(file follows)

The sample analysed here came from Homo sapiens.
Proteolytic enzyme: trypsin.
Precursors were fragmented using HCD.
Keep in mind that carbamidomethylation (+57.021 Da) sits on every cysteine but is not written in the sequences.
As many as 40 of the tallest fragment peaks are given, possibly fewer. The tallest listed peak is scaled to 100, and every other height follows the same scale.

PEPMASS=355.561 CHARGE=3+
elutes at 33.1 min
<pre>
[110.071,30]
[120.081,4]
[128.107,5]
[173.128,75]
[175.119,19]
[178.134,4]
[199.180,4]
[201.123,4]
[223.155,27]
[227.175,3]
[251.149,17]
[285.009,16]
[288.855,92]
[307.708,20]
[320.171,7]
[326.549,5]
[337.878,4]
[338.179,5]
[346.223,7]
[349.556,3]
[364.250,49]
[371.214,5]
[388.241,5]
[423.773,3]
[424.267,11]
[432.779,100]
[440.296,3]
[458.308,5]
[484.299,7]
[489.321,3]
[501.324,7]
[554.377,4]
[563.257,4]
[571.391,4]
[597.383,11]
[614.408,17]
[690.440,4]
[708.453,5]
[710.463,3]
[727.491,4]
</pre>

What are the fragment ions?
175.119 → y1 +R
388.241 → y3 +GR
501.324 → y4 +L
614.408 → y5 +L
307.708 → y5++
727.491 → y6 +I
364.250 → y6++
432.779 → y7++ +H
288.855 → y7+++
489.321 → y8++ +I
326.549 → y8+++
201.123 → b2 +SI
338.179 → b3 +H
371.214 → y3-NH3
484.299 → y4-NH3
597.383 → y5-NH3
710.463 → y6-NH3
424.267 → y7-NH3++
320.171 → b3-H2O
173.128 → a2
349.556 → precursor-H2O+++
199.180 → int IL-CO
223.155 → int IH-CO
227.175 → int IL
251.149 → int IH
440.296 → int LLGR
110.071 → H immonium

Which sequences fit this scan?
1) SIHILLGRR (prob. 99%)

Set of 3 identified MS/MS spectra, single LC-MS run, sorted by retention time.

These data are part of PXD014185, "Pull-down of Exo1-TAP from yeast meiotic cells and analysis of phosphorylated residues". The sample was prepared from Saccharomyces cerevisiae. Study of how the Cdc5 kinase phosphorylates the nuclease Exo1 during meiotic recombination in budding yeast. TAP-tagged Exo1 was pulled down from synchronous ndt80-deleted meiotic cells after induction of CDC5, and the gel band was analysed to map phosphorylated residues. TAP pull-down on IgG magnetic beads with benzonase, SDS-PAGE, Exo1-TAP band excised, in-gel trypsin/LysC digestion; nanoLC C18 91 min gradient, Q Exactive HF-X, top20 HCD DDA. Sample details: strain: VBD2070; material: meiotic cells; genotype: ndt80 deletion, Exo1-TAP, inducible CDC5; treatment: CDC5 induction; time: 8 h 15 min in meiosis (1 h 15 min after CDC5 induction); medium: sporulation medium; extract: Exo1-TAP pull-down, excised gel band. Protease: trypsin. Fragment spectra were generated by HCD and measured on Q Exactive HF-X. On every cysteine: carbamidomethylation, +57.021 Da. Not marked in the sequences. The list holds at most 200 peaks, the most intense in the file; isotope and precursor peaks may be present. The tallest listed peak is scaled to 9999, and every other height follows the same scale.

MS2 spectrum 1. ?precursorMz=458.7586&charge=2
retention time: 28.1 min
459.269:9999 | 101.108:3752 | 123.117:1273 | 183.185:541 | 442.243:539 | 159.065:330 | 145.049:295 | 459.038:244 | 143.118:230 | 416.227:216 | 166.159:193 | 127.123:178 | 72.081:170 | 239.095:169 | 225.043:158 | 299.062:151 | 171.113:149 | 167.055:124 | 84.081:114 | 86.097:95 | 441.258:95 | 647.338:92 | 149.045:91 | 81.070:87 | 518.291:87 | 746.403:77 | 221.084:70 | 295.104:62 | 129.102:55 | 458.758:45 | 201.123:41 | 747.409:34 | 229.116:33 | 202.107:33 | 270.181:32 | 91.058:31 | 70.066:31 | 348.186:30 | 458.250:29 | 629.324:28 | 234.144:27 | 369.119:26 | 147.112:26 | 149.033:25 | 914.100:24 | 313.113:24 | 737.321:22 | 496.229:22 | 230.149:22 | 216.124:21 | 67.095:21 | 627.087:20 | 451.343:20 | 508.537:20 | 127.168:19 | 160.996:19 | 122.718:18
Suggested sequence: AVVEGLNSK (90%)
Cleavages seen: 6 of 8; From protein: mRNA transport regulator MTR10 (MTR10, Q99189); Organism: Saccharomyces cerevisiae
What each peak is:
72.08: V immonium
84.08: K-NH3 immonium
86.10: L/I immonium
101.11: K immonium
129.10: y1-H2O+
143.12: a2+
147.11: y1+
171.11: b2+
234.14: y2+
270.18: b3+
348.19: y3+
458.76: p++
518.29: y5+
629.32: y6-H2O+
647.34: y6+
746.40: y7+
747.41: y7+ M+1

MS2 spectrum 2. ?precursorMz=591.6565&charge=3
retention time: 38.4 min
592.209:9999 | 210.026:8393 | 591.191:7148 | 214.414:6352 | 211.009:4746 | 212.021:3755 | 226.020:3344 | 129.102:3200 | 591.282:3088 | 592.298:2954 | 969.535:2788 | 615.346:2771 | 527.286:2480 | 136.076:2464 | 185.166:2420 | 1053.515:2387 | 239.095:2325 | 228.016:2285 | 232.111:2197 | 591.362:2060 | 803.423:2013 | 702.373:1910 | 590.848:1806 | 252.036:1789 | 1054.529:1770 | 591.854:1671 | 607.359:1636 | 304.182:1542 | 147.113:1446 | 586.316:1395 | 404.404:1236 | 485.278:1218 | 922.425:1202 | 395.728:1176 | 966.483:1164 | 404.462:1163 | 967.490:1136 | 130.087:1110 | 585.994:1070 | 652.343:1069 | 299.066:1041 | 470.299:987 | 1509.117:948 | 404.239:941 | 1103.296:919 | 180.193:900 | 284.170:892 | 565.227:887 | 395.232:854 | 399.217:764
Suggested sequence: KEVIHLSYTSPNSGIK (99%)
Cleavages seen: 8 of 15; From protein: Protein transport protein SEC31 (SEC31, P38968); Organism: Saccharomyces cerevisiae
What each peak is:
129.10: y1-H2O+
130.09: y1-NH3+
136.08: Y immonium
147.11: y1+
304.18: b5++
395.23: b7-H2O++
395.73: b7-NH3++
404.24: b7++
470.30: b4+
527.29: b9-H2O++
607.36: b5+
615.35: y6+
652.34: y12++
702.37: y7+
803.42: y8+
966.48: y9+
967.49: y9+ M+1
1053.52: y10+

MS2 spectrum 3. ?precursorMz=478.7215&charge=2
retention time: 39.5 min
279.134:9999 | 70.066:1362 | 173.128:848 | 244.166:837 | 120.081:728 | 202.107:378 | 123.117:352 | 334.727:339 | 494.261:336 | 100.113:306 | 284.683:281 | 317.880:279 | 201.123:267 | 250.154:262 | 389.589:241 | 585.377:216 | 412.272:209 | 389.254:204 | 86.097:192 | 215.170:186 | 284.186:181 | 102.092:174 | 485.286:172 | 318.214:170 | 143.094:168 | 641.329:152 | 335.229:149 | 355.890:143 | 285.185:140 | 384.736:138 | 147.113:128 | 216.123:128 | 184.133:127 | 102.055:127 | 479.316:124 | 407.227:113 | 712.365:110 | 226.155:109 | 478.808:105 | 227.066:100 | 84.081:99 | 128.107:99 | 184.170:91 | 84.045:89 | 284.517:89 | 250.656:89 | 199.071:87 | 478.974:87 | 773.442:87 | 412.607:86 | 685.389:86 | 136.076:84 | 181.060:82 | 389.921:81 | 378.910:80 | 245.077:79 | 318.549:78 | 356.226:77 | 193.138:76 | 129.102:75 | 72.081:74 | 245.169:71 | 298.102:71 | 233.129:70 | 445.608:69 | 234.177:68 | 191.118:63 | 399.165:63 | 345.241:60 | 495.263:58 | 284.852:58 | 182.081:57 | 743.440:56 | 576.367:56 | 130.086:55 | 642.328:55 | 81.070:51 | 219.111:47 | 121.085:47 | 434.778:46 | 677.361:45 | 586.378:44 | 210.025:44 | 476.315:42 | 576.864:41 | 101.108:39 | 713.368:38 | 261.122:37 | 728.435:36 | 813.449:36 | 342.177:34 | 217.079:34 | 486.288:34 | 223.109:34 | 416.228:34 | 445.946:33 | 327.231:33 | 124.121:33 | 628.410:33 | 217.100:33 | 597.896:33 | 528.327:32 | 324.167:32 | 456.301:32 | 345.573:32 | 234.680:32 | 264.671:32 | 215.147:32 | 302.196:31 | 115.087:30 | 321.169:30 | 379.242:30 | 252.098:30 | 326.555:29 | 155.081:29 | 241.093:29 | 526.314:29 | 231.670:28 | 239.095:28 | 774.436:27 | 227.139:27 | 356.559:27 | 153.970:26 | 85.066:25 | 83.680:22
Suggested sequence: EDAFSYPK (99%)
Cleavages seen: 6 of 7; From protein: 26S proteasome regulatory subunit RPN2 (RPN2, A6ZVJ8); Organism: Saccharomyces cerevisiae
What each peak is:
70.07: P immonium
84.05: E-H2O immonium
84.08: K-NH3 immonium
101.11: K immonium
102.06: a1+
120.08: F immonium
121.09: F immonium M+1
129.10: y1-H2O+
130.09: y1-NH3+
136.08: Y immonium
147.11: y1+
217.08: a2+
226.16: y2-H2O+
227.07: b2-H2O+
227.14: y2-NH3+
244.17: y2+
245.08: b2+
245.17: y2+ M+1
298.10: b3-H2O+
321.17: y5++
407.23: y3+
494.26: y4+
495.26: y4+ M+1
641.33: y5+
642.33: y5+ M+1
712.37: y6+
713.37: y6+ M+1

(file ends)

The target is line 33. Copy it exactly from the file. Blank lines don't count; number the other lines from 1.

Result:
[424.267,11]